Reframing Religion: Holiness –vs- Wholeness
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Posted by Richard Bonine, Jr. (+15311) 5 years ago
It occurred to me this morning there are really only two forms of religion in this world. Regardless of your theological beliefs, or even if you believe there is no god, we all practice one of these two forms of religion. The two forms are holiness and wholeness.

Holiness concerns itself with obeying the “rules” and is deeply rooted in purity rights. It’s all about living in the least profane or sinful way possible. Its mantra is “don’t drink, don’t chew, don’t hang out with girls who do”. The focus of ones life under this form of religion is on attempting to please to God by keeping all of the purity rules commanded.

Wholeness, on the other hand, is focused on compassion. It is about caring for people and meeting their needs. It is about making them whole or complete. It is about doing all we can to ensure equity and justice.

The ugly side of religion is found in promoting holiness. In order to be holy, your life needs to measure up to some standard. This process always divides and creates classes of people, the good and the bad, the moral and the immoral, the saint and the sinner. Rich people are declared to be “holy” because God blesses those who keep the purity rules. If you are poor, it’s because you haven’t done enough to live a holy life.

And so under holiness, men are superior to women, Christians are superior to all other faiths, etc. Nearly all of the conflict in our world is due to someone pushing their form of holiness and their purity rules. The strict fathers enforce the purity rituals to reward those who obey and punish those who fall short. The holiness religion has overtaken our current political system in the USA. Many of the orders from the executive branch and the removal of public protection laws are really about rewarding those who obey and punishing those who don’t measure up. The holiness religion is pervasive in our society.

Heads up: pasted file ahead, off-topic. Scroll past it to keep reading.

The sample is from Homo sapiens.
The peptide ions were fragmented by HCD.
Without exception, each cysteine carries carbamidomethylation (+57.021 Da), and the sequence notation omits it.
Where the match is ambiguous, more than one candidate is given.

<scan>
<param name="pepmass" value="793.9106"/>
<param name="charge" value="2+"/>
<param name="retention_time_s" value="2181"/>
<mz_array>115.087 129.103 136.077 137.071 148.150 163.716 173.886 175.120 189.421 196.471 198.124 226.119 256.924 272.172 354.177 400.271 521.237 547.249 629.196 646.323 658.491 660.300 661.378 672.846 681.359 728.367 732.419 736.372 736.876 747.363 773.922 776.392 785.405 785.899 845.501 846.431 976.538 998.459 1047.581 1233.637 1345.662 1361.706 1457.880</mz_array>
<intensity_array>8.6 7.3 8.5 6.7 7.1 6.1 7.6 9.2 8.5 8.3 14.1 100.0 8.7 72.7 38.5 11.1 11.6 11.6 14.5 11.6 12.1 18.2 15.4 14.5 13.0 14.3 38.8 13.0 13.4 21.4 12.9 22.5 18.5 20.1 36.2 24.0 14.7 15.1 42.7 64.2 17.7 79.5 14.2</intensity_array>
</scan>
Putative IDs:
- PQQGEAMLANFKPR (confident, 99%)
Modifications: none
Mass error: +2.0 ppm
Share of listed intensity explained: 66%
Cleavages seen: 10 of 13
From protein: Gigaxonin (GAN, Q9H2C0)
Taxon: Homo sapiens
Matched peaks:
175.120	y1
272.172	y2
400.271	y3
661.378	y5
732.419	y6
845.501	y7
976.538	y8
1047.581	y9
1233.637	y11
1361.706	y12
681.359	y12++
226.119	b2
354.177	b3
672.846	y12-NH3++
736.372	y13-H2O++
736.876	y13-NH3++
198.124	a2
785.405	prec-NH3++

Most of the redeeming qualities of religion are found in wholeness and compassion. Jesus states he desires mercy and compassion from his followers. In fact, as told in the gospels, Jesus is often found at odds with those who practiced holiness. He is condemned on several occasions for “not keeping the law”. Jesus routinely comments on those locked into their holiness and purity routines as being hypocritical. He encourages his followers to act in compassion for all people. Many others such as the Buddha, Mohammad, all held compassion in high regard. Compassion is all about caring, consoling, and connecting broken people and helping them to become whole.

It should be rather obvious these two forms of religion also delineate our political system. The political right in this country is focused on “holiness and purity” and are thus opposed to the LGBT community, to women’s health, and to other human rights issues to name a few. The progressives are focused on wholeness and compassion.

I think the reframing of our society come when progressives start appealing to the compassion side in conservatives. It wasn’t all that long ago when George W. Bush called himself a compassionate conservative. While there was/is an Orwellian component to Bush’s thought, there were many in the rights fold who think of themselves as being compassionate individuals. Progressives need to tune-in and appeal to this group.

It’s easy to stand and throw rocks at the other side. It’s easy to call those who worship at the altar of “holiness” names and inform them of their “stupidity”. We all fall into these traps from time to time. Condemning the adherents of holiness won’t accomplish much. It’s time for a different approach.

If we really want progress in this country, we need to reframe the discussion, appeal to compassion and begin pushing for wholeness in both others and ourselves. Compassion and wholeness transcend race, creed, gender, and political ideology. So called Holy Books are unnecessary to practice kindness and compassion. Thus, by reframing the issues of our day in terms of compassion and wholeness we can transform society.

Wholeness is the only religion worthy of our attention. If we practice compassion religiously, holiness and all of the amaranthine purity rituals become meaningless and unnecessary. Again, compassion is all about caring, consoling, and connecting broken people and helping them to become whole. I believe compassion and wholeness is the way forward to peace.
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